Illinois Retailers Fight Gas Tax Increase
After calls to increase funds to help roads, marketers push back
Published in CSP Daily News
SPRINGFIELD, Ill. -- A proposal to increase fuel taxes in Illinois to help fund infrastructure improvements saw pushback this week from retailers in the state, who argue is will hurt business and consumers.
The call to increase taxes comes from the Transportation for Illinois Coalition (TFIC), which warns that the state's transportation infrastructure will be left without any funding for maintenance and construction this summer if it does not act now. That's because a five-year, $31 billion capital program that pays for infrastructure improvements is set to expire July 1, 2014.
The transportation advocacy group, a coalition of state and regional business, labor, industry, governmental and not-for-profit organizations, argued that the current means of funding infrastructure improvements--the expiring capital program as well as the state's road fund--are insufficient and fundamentally flawed. A 2013 audit found that less than half of the money in the road fund went toward direct road construction and improvement costs in eight of the last 10 years.
Instead, TFIC proposes a user-fee-based solution that targets raising $1.8 billion in new annual revenues by a variety of measures, including: increasing the state motor fuel tax on gasoline by four cents per gallon (cpg) and on diesel by seven cpg; increasing fees on motor vehicle registrations; charging a sales tax on automobile-related services such as repairs, car washes and oil changes; ending the ethanol tax credit; and reprioritizing spending.
The group, whose members include engineering and contractor associations, local chambers of commerce, the Illinois Trucking Association and AAA Chicago, argued that this approach distributes costs among those who use and benefit from infrastructure and provides a long-term, sustainable revenue stream.
The state motor fuel taxes for gasoline is currently 19 cpg for gasoline and 21.5 cpg for diesel--not including 1.1 cpg levied for environmental impact and underground storage--and has not been raised since 1990. TFIC estimates that $304 million could be raised through this step alone; however, Illinois fuel marketers argued that the state should instead become more disciplined about spending the funding it already receives.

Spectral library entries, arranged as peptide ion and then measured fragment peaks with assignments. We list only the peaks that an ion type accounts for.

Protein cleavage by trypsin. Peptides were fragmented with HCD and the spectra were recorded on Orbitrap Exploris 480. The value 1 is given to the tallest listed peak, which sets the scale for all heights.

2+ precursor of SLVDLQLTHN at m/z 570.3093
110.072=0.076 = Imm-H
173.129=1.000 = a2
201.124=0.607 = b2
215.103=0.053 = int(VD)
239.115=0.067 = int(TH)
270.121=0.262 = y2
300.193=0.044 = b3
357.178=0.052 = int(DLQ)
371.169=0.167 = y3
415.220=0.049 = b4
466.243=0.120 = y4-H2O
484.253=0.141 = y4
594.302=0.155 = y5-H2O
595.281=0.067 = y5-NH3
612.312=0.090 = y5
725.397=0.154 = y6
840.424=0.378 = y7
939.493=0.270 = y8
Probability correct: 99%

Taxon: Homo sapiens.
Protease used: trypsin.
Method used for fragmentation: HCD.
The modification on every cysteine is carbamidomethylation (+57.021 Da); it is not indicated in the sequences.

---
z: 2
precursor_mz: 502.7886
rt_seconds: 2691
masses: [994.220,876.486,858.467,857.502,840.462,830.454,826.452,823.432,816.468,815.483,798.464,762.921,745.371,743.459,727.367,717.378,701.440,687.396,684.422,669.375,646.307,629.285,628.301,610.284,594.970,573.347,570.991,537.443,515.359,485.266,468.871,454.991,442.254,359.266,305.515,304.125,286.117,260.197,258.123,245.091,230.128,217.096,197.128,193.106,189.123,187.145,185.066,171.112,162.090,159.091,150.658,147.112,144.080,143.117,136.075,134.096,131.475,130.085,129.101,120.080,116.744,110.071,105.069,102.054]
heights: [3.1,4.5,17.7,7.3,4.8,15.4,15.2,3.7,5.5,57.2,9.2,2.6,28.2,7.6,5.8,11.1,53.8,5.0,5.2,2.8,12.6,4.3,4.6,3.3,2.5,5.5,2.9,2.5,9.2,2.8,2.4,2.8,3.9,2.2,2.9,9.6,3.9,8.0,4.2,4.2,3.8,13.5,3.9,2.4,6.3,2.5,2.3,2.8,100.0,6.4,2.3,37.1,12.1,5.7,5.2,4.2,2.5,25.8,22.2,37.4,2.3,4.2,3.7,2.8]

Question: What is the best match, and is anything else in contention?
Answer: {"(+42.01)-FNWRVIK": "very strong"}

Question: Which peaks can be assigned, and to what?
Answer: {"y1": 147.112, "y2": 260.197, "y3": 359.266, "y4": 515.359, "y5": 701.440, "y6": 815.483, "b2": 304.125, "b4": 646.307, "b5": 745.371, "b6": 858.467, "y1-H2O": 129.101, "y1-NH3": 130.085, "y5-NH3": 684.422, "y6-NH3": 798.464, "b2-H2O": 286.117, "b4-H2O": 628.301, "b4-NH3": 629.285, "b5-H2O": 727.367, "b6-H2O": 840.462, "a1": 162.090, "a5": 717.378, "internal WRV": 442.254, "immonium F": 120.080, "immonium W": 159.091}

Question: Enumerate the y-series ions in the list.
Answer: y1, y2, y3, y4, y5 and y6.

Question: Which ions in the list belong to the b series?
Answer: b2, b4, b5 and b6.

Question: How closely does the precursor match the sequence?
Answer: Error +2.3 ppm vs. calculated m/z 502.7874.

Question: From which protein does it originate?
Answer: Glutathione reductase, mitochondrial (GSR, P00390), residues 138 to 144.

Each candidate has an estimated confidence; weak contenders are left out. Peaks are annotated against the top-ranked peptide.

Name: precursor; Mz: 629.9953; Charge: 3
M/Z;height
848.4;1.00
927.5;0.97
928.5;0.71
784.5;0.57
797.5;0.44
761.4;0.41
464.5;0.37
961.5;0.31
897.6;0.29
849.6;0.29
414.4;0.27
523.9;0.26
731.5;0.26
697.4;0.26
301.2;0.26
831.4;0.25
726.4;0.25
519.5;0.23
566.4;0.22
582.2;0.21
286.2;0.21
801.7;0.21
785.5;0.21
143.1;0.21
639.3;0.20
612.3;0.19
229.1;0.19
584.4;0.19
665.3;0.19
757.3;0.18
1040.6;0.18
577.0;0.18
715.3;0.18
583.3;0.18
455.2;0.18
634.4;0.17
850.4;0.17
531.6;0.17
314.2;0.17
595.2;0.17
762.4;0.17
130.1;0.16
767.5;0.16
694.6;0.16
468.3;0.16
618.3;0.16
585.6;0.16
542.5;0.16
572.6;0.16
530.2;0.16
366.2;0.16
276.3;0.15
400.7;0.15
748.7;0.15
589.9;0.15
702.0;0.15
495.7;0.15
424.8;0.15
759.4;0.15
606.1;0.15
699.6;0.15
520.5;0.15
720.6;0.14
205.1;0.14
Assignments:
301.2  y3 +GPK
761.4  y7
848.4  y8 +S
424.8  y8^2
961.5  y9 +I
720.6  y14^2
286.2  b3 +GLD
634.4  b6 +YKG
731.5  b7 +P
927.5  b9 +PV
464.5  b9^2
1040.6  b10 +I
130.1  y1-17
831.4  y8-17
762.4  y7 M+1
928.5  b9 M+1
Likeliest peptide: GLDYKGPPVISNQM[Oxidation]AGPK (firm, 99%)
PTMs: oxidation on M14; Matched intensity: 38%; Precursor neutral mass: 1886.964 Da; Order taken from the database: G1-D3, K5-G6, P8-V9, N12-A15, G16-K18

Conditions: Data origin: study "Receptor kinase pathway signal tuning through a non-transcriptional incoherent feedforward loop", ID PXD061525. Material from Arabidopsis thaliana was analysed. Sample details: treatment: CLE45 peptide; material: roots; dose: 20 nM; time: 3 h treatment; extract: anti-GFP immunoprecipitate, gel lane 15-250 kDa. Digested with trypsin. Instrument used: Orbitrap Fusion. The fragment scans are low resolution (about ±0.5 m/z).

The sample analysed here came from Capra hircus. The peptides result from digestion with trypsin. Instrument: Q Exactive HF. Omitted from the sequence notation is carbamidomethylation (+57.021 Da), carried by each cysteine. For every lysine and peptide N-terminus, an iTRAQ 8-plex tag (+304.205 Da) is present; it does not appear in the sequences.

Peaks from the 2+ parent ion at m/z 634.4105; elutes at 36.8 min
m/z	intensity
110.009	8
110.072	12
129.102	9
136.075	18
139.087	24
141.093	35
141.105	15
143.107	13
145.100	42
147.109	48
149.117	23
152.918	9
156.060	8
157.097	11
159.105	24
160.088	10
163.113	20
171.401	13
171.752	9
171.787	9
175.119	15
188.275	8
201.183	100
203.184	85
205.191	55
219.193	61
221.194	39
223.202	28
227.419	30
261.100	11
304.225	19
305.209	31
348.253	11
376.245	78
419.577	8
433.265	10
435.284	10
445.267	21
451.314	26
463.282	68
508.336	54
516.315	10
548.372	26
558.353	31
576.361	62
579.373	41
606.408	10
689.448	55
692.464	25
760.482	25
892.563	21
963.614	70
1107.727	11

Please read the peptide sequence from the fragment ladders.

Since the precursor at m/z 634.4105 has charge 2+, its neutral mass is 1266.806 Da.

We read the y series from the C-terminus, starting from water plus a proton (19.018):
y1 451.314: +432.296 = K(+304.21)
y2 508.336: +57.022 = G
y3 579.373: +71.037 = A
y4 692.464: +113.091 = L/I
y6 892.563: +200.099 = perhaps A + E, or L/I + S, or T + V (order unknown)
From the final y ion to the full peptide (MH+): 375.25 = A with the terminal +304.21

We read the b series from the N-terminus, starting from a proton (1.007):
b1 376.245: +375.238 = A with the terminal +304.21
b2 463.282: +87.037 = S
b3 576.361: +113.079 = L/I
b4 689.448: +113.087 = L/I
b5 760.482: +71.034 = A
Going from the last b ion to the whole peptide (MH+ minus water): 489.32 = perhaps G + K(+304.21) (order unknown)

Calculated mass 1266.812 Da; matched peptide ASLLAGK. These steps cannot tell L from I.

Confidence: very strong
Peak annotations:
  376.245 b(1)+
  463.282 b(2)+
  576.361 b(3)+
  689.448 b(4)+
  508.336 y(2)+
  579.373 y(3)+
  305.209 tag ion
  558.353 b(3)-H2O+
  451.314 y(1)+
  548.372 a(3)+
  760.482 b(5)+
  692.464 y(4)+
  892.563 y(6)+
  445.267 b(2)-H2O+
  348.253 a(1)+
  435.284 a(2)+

During a news conference at the state capital this week organized by the Illinois Petroleum Marketers Association, fuel retailers warned of the impact on their businesses and customers, reported the Associated Press.
"This tax, as a retailer, would be pushed to the consumer," Amy Chronister Ridley, vice president of Chronister Oil and Qik-n-EZ Convenience Stores, Springfield, which has 12 stores in the state, told the news agency. "We as retailers live in penny profits and cannot afford to absorb this tax."
In a statement provided to AP by the association, Carl Adams of Illinois Ayers Oil Co., Quincy, which has 27 sites, said an increase would kill investment. "We are to the point where we will not expand any further in this state because the market conditions are so poor," he said. "It's not worth the investment for us. An additional tax on gas is only going to drive us further out of business."
Adams said the company has many sites near the Illinois-Missouri border, where it is already losing customers on fuel and in-store purchases, and noted that the state is losing that tax revenue as well.
"We need to put the brakes on any type of plan to raise the motor fuel tax," Bill Fleischli, vice president of the Illinois Petroleum Marketers Association, told AP. "Drivers deserve a break, and business owners have suffered enough in recent years." He argued that the state should stop using money intended for maintaining infrastructure on other items in the budget.
The state's road fund is supplied by fuel taxes and registration fees, but lawmakers have traditionally tapped into the money for other purposes, said the report.
TFIC also has denounced this practice, and instead calls for focusing most of the driver-related revenues from the state's general budget into the road fund, AP said. The group also argued that revenues from the gasoline sales tax should go toward transportation-related projects instead of into the general revenue fund.
At the same time, TFIC argued that an increase in the fuel tax is necessary.
"The coalition understands paying more at the pump isn't easy," said Doug Whitley and Mike Kleinik, coalition co-chairmen, in a prepared statement obtained by the news agency. "But a modest four-cents-per-gallon increase will hardly be noticed as prices fluctuate much more regularly."
Any proposal to increase fuel taxes is unclear, said the report. Although TFIC members have reportedly met with lawmakers, they have yet to find a sponsor to introduce legislation. Meanwhile, in his recent annual budget address, Illinois Governor Pat Quinn said he would form a committee to explore the issue.